by Charles Jay
The age of the top fights appearing on primetime network television would eventually come to an end, and it didn’t have anything to do with the sponsors shying away from the sport itself. Going back many years, big fights, primarily involving heavyweights, had occasionally found their way to an audience paying through a closed circuit hookup, who watched the fights in theaters. But the technology was starting to make it possible for fans to watch the mega-fights from the comfort of their own homes. The “Thrilla in Manila” between Muhammad Ali and Joe Frazier was offered to some customers on pay-per-view, as was the first fight between Sugar Ray Leonard and Roberto Duran. The first Leonard-Hearns clash in 1981 was a major success, selling to 48.6% of the 1.2 million addressable homes it was offered to. Within ten years, there were a little more than 17 million homes that could be addressed for special events on pay-per-view. In October of 1991, the Ray Mercer-Tommy Morrison fight sold 200,000 subscriptions, which was a 1.2% buy rate.
Needless to say, the attractions that were the most popular were going to be directed onto the PPV platform, and boxing on the networks, for the most part, became something of a second choice. To put it in some perspective, ABC paid $3.5 million for the television rights to the Larry Holmes-Earnie Shavers rematch in 1979. That was a major, major event during that particular period, because it was for the recognized heavyweight title; the “people’s” heavyweight title, if you will. In 1980, the Leonard-Duran fight generated over $1.5 million alone out of buys from the home pay-per-view universe, which was very limited at the time (this didn’t include closed circuit revenue). As that universe grew, you didn’t have to sell a huge percentage of the audience to produce nice numbers. The Mercer-Morrison fight, which was for the WBO heavyweight title, took in $4.1 million from that 1.2% rate of pay-per-view subscriptions in 1991. A WBO super middleweight title fight between Thomas Hearns and James “The Heat” Kinchen in 1988 realized $5.4 million in television revenues on the basis of a 2.5% buy rate. Both of those events were attractive, but did not have as much mainstream appeal as Holmes-Shavers.
As for cable television, which was obviously emerging during this period, it was indeed starting to serve the niche audience quite well, with a plethora of activity on outlets such as ESPN, USA and Prime Network, though it is fair to say that its feature events would not have otherwise wound up in a primetime broadcast slot. As such, the impact was minimal. If anything, it served for a time as something of a feeder for headliners who wound up on the networks on Saturday and/or Sunday afternoons.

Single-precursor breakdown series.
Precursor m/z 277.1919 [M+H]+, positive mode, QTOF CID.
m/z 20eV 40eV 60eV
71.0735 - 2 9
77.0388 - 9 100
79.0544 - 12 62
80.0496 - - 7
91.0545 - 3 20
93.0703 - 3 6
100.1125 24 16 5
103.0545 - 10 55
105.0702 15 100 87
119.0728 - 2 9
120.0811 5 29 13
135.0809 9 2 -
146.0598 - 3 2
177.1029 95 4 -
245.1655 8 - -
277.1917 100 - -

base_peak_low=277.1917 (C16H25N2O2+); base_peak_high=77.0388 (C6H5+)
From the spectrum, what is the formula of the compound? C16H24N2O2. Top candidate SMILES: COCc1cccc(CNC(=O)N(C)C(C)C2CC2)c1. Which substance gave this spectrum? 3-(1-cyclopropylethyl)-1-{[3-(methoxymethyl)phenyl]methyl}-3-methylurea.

If there was any stronger evidence that the primetime party was over, it was served up in November 1984, when six U.S. Olympians – Pernell Whitaker, Tyrell Biggs, Meldrick Taylor, Mark Breland, Evander Holyfield and Virgil Hill (in a backup role) – were making their professional debuts, and ABC decided to make a primetime event out of it. Boxing got substantial coverage during the Olympics, and all of these fighters had a certain amount of recognition with much of the sporting public. But there was simply not enough strength for the show to compete for the mainstream television audience. In the Nielsens, the show’s rating was 9.8 with a 15 share. It just didn’t belong. Out of 66 prime-time programs that week, it finished 65th. The Cosby Show on NBC had a 25.7 rating and 39 share in that slot, while Magnum P.I., on CBS, did a 16 and 24, respectively. In fact, everything else that competed with the boxing show during the same two-hour time period finished in the top 25. When the Olympians eventually were ready to go to the world championship level, it generally happened on HBO.
Without the most-accomplished, highest-profile fighters to put on the air, boxing was suddenly not such a wise primetime investment any more. And it didn’t have many supporters in the executive suites. David Poltrack, who handled TV research for CBS (and still does, as Chief Research Officer for the company) told a reporter, aside from the Olympics themselves, which had more of a crossover interest for the casual fan, “the only boxing that has ever done well in prime time is heavyweight boxing.”
Well, that might be entirely accurate, but heavyweights did reappear again, when the Fox Network decided to televise a Mike Tyson comeback fight against Buster Mathis Jr. in December 1995. The third-round KO win by Tyson did a 16.1 Nielsen rating with a 28 share, and up to that time, it contributed to Fox’s highest-rated night ever in primetime. It was estimated by the network that as many as 43 million people were watching the telecast at one juncture or another.
Of course, there are not too many Mike Tysons out there, or on the horizon, so we may have to wait a while for boxing to make its big primetime network comeback.